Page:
Little known or discussed is the fact that NCLB does not
require 100% of students in all subgroups to be proficient by 2014. With the
original safe harbor provision, a subgroup can make a 10% improvement in
proficiency rate and be considered making adequate yearly progress. Quick math
reveals that a subgroup in 2002 at 10% proficient can meet safe harbor with
rates of 11%, 12.1%, 13.3%, 14.6%, 16.1%, 17.7%, 19.5%, 21.4%, 23.6%, 25.7%,
28.5%, and 31.4%.

Everyone knew already that students hidden in small
subgroups did not have to be proficient, but that comes to a head in 2014 if the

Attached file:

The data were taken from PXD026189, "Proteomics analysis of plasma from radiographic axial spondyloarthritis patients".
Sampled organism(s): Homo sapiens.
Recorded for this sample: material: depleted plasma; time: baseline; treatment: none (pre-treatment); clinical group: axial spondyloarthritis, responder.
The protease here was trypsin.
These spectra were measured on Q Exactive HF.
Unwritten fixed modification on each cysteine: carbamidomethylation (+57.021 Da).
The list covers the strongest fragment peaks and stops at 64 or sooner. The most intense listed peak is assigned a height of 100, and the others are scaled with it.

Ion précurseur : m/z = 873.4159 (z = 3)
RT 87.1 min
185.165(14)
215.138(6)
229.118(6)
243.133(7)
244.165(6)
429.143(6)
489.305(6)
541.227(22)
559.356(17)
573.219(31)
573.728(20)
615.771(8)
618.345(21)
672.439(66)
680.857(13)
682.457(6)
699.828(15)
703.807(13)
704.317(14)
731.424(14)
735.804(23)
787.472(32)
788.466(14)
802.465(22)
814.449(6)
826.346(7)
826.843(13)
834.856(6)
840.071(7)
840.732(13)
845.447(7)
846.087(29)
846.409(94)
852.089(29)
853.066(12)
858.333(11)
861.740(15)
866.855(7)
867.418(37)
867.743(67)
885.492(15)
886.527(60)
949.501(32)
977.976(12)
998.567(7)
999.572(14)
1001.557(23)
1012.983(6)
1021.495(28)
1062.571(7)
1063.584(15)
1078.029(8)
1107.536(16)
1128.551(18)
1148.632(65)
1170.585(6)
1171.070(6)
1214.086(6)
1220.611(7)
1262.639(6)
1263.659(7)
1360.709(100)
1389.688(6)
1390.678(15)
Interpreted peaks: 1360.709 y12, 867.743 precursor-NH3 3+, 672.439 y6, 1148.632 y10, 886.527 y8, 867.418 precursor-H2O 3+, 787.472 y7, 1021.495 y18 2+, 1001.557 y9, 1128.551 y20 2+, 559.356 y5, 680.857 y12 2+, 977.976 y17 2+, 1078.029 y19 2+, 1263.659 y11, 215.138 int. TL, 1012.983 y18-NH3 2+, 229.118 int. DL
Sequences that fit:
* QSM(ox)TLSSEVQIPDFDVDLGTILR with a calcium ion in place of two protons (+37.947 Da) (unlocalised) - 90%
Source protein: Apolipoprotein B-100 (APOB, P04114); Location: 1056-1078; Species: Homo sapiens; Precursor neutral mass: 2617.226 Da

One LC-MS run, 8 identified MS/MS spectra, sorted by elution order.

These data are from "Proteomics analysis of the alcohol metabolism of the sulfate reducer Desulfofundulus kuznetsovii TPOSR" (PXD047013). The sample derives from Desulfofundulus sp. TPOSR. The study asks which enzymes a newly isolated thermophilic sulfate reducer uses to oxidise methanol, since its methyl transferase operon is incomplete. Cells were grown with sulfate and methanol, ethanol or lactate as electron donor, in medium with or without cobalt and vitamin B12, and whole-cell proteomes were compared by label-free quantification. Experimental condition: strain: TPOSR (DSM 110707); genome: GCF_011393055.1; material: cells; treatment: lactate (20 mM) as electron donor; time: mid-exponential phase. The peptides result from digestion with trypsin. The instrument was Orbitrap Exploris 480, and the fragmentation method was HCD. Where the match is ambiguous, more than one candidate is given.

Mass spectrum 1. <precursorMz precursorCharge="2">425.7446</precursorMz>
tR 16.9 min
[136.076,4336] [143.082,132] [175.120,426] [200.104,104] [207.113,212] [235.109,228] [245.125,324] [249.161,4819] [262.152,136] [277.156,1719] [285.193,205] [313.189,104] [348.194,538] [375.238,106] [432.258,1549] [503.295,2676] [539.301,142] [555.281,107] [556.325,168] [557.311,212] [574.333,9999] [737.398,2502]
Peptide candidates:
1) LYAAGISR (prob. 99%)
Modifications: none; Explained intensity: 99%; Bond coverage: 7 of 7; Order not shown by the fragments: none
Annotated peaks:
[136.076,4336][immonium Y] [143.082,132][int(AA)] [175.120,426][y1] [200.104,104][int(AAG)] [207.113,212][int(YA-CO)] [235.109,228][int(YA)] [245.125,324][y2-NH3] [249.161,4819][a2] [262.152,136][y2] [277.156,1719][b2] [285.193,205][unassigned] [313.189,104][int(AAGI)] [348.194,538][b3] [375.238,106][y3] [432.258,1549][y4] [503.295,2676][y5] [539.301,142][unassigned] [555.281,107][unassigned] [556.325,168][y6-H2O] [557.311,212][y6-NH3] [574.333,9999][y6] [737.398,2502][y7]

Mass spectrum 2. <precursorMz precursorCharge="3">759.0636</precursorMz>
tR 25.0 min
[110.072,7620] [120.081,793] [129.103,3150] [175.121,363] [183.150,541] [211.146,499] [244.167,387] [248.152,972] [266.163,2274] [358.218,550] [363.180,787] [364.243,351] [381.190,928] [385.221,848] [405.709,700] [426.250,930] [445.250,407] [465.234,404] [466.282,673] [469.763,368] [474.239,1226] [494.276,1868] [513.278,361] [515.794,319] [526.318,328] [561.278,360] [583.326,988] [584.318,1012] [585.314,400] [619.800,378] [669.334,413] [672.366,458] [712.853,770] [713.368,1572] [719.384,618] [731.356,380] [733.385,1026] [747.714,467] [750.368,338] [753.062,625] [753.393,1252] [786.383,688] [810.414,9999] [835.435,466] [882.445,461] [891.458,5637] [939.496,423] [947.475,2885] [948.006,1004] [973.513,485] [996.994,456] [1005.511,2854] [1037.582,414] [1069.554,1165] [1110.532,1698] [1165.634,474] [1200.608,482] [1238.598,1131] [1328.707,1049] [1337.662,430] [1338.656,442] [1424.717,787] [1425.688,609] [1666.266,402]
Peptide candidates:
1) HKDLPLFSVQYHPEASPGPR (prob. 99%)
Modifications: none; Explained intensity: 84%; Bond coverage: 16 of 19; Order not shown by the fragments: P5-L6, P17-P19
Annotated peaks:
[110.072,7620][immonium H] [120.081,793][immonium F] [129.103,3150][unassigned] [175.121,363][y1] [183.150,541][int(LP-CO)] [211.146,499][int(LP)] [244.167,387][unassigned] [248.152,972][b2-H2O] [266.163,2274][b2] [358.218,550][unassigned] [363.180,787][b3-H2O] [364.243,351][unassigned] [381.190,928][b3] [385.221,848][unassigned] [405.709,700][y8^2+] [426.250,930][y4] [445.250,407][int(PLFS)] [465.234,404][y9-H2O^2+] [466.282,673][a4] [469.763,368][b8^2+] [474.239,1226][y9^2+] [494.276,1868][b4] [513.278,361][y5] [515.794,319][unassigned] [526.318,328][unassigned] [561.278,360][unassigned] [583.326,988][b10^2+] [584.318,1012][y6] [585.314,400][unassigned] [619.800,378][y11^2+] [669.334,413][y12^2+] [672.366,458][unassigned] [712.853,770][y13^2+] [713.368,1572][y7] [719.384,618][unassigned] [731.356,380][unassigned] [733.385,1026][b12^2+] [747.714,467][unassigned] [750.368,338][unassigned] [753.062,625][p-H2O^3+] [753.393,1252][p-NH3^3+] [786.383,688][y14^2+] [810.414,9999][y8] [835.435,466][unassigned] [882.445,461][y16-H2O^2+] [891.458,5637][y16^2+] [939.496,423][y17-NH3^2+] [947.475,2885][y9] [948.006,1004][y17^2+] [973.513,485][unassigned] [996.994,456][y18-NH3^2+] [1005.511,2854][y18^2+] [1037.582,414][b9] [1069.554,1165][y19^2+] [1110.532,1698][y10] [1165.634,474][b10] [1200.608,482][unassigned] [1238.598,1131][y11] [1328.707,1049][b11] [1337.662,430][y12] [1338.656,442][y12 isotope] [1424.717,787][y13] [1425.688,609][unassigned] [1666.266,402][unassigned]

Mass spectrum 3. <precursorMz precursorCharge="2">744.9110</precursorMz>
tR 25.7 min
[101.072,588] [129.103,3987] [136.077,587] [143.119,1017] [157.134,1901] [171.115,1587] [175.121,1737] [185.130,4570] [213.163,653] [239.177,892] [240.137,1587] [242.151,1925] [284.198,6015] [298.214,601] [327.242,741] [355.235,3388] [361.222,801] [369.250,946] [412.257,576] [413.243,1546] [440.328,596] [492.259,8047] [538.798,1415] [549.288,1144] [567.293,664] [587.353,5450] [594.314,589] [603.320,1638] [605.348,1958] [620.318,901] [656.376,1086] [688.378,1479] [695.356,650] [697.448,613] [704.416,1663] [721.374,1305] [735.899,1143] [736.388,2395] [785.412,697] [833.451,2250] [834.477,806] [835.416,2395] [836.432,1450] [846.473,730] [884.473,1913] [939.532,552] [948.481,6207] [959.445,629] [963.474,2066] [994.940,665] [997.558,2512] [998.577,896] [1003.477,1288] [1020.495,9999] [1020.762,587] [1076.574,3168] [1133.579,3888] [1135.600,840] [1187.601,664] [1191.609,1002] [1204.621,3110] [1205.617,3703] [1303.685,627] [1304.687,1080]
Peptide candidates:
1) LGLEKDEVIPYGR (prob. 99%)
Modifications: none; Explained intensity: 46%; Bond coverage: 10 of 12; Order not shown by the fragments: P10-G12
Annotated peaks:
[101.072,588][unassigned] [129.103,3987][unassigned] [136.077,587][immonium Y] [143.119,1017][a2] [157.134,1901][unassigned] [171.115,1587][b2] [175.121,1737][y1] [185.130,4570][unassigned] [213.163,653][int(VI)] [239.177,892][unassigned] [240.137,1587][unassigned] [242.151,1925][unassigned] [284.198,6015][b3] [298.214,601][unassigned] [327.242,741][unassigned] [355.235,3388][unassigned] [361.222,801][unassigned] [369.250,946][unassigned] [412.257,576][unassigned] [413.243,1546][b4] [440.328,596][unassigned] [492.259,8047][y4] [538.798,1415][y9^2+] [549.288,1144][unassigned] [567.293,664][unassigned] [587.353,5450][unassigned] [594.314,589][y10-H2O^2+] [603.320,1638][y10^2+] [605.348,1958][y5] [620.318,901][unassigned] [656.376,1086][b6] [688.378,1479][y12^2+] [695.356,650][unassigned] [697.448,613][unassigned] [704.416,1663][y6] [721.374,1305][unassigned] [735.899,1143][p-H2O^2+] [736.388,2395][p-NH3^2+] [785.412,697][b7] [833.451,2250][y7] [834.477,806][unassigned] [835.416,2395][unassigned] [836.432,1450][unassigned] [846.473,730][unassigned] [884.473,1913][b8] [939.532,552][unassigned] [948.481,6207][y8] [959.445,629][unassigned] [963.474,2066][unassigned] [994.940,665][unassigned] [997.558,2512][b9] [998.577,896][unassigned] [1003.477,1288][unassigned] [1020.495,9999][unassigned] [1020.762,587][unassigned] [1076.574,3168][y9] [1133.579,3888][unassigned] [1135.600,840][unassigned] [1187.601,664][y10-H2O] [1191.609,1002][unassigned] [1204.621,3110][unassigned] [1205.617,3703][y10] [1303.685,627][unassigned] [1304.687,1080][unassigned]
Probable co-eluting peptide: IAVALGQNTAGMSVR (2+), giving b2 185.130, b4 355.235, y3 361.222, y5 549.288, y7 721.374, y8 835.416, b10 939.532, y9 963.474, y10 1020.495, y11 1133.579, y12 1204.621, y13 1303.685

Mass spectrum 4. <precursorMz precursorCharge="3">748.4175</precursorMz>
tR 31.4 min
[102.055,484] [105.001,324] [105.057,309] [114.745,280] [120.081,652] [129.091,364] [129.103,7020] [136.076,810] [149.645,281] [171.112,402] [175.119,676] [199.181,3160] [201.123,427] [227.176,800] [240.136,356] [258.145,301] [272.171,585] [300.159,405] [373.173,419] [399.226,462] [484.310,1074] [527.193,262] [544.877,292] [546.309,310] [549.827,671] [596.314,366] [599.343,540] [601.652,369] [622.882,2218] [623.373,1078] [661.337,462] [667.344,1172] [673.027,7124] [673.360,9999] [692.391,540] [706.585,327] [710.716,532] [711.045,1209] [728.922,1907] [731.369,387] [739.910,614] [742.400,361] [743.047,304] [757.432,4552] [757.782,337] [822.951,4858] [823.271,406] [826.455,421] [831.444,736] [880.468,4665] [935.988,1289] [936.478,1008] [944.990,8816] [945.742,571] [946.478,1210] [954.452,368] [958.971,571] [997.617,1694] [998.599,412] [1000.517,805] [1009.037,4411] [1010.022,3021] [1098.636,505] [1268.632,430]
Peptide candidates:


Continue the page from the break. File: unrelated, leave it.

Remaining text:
“all students” group is large enough.

Don’t the new growth model guidelines require being on
pace for proficiency by 2014? Seems the new growth alternative hits its ceiling
in a few years. Each year, the growth line gets
steeper.

Seems a winning strategy is to tank it by
underperforming more than 10% in 2013 and “grow” back to norm in 2014. The
lesson is that with public education accountability systems, there’s almost
always a way to game the system.

**The EduGuru speaks: ** See the movie “21” or read
__Bringing Down the House__. Gaming the system eventually catches up with
you. When educators search for easier ways out rather than improving schools to
meet standards, what has been gained?

## Recent Comments

Glynn Ligon:Read your comment, Joe. Ugly stats. Gates, Del... | more »Joe O'Reilly:If you read some of the news stories of who the... | more »sangeeth:nice theme keep it up Sangeeth... | more »